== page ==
The modification of nanoparticles with polymer ligands has emerged as a versatile approach to control the interactions and organization of nanoparticles in polymer nanocomposite materials. Besides their technological significance, polymer-grafted nanoparticle (PGNP) dispersions have attracted interest as model systems to understand the role of entropy as a driving force for microstructure formation. For instance, densely and sparsely grafted nanoparticles show distinct dispersion and assembly behaviors within polymer matrices due to the entropy variation associated with conformational changes in brush and matrix chains. Here we demonstrate how this entropy change can be harnessed to drive PGNPs into spatially organized domain structures on submicrometer scale within topographically patterned thin films. This selective segregation of PGNPs is induced by the conformational entropy penalty arising from local perturbations of grafted and matrix chains under confinement. The efficiency of this particle segregation process within patterned mesa-trench films can be tuned by changing the relative entropic confinement effects on grafted and matrix chains. The versatility of topographic patterning, combined with the compatibility with a wide range of nanoparticle and polymeric materials, renders SCPINS (soft-confinement pattern-induced nanoparticle segregation) an attractive method for fabricating nanostructured hybrid films with potential applications in nanomaterial-based technologies.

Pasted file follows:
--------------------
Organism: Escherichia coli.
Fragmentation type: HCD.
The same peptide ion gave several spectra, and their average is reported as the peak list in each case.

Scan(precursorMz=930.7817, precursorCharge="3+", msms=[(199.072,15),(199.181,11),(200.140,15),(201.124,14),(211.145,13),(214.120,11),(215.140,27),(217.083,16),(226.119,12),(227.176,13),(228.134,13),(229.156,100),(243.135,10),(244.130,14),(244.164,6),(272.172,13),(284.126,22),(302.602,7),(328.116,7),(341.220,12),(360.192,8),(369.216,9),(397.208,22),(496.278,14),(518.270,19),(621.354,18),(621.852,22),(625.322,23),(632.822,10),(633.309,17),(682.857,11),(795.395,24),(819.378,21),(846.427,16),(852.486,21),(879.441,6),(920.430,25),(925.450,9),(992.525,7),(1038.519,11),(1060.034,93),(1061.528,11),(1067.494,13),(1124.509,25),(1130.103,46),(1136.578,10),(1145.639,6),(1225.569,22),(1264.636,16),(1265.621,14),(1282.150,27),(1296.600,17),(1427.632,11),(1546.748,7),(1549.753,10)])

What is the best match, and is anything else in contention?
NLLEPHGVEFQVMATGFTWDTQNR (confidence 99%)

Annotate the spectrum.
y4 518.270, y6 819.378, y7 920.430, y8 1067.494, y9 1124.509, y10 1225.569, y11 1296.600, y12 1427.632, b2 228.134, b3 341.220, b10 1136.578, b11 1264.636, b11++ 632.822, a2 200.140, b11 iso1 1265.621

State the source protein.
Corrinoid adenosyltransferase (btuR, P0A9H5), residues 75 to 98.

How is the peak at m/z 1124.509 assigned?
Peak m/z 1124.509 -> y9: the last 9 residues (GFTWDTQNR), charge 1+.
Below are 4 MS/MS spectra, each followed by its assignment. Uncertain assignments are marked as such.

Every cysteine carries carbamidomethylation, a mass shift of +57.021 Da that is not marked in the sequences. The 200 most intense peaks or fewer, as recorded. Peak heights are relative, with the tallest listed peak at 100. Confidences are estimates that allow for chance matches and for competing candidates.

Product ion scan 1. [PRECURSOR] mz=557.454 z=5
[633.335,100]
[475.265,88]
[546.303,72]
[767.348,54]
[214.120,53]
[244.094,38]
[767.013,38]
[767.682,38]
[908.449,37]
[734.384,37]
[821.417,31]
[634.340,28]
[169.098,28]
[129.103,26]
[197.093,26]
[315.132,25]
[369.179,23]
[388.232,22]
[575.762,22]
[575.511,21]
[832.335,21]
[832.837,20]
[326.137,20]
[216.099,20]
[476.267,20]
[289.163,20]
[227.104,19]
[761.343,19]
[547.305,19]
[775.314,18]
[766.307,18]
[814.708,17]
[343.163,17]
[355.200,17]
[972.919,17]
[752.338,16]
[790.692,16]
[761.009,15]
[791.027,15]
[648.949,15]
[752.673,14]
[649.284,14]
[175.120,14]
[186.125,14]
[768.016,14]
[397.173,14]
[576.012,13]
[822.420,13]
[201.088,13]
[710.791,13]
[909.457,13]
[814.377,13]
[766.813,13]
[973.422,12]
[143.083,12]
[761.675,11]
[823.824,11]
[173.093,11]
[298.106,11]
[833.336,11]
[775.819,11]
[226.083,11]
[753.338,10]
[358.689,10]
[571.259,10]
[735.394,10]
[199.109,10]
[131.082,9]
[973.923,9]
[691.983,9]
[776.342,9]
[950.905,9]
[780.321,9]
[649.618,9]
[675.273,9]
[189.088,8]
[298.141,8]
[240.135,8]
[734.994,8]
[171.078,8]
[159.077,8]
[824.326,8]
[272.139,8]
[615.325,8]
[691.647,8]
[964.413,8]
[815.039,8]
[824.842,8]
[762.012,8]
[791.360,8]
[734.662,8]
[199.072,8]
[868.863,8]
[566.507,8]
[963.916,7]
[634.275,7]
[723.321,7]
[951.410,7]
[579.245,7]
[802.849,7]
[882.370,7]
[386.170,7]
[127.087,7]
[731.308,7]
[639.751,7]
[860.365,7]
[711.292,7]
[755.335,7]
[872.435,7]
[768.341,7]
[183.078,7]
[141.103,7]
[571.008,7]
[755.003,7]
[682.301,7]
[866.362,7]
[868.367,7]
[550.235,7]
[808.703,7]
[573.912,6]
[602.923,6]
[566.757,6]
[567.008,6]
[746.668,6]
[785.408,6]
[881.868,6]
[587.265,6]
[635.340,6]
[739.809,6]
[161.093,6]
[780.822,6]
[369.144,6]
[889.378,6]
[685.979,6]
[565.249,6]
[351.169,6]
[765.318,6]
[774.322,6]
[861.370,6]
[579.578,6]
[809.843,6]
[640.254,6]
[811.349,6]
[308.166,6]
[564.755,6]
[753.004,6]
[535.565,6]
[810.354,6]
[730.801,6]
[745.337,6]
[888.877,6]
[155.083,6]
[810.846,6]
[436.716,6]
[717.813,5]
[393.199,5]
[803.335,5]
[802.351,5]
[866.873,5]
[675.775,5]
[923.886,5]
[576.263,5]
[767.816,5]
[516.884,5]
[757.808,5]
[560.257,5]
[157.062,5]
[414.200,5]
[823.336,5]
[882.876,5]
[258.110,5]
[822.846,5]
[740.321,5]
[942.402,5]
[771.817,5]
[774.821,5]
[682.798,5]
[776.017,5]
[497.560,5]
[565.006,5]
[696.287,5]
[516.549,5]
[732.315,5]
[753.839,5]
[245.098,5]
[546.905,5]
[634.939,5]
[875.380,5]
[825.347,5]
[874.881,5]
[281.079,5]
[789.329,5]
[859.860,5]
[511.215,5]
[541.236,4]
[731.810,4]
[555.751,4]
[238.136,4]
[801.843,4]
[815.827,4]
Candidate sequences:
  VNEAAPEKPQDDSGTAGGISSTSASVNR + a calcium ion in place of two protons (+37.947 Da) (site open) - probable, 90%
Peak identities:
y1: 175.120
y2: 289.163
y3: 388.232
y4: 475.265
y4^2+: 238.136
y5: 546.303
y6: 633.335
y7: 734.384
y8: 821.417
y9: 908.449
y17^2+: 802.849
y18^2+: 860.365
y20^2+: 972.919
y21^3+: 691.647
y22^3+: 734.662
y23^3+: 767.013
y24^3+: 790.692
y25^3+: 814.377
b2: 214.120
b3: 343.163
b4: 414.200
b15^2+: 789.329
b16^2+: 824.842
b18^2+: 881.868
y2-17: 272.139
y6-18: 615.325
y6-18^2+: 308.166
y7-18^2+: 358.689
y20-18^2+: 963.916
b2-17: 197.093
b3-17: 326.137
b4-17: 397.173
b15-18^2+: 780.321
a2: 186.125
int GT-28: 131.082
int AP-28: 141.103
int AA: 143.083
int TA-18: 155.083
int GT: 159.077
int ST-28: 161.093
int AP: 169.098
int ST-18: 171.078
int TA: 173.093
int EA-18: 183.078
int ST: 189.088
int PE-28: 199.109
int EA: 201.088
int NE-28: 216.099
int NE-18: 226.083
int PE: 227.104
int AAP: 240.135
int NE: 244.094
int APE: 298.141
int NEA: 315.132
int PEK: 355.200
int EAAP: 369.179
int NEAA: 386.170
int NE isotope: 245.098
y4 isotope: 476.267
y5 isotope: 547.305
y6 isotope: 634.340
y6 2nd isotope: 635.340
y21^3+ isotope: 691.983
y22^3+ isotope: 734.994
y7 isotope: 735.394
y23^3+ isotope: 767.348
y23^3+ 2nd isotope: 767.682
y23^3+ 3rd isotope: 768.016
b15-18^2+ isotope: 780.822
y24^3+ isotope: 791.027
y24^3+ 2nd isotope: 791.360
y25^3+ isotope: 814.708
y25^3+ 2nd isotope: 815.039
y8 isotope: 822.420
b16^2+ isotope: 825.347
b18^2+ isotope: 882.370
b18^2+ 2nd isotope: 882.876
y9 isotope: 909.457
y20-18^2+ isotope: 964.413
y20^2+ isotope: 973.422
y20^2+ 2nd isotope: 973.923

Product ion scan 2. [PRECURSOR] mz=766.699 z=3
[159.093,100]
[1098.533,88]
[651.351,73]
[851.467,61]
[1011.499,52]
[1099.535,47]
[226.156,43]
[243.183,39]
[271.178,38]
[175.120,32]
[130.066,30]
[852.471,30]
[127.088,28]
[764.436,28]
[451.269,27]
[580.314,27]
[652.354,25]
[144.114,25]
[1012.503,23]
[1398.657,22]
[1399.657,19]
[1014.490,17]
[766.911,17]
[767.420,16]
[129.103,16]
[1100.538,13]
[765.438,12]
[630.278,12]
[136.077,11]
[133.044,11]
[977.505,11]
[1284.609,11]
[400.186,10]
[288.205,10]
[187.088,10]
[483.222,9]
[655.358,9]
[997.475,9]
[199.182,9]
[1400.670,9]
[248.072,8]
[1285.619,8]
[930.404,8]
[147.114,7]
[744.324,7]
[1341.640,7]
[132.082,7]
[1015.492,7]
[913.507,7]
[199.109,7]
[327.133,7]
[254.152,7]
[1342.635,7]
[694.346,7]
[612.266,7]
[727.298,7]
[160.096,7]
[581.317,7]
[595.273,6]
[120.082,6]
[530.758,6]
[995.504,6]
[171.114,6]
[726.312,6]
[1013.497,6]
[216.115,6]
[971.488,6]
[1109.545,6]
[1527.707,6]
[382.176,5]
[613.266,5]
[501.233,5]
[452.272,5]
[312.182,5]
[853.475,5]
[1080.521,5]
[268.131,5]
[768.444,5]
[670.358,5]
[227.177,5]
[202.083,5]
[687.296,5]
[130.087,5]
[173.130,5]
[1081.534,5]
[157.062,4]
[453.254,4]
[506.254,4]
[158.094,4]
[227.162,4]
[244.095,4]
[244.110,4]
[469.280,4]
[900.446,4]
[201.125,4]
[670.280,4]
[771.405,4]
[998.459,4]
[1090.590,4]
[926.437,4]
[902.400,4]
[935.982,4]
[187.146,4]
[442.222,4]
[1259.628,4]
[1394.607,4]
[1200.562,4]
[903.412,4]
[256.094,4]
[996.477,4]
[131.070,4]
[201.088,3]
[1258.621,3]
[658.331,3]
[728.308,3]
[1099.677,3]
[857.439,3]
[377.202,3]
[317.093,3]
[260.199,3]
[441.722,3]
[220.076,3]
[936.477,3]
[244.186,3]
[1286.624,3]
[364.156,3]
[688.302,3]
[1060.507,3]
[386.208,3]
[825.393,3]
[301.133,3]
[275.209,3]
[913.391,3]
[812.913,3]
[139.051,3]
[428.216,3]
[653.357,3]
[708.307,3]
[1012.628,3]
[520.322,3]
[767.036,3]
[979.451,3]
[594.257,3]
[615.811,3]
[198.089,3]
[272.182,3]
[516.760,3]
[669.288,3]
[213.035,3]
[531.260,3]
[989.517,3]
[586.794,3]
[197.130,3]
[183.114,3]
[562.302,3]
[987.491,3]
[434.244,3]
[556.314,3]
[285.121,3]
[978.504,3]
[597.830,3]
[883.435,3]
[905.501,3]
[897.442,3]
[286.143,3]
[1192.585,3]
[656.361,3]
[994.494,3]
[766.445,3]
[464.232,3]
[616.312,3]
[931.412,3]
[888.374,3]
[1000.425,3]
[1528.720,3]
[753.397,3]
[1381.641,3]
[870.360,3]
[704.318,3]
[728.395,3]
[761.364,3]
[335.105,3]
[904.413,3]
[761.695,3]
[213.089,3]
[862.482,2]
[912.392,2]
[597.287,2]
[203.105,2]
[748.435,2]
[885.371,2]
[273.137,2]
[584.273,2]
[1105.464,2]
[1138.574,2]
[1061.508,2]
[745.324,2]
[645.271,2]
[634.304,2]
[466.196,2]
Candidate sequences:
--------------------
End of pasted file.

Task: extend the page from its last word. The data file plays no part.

|Original language||English (US)|
|Number of pages||6|
|Journal||Proceedings of the National Academy of Sciences of the United States of America|
|State||Published - Mar 7 2017|
Bibliographical noteFunding Information:
We thank Prof. S. K. Kumar, Prof. Rob Riggleman, Dr. C. C. Han, and Dr. J. Hwang for valuable discussions. Funding was provided by National Science Foundation Grants DMR-1411046 (to A.K.) and DMR-1410845 (to M.R.B.). Certain equipment, instruments, or materials are identified in this paper to adequately specify the experimental details. Such identification does not imply recommendation by the National Institute of Standards and Technology nor does it imply the materials are necessarily the best available for the purpose.
- Polymer thin film
- Polymer-grafted nanoparticle
- Topographic pattern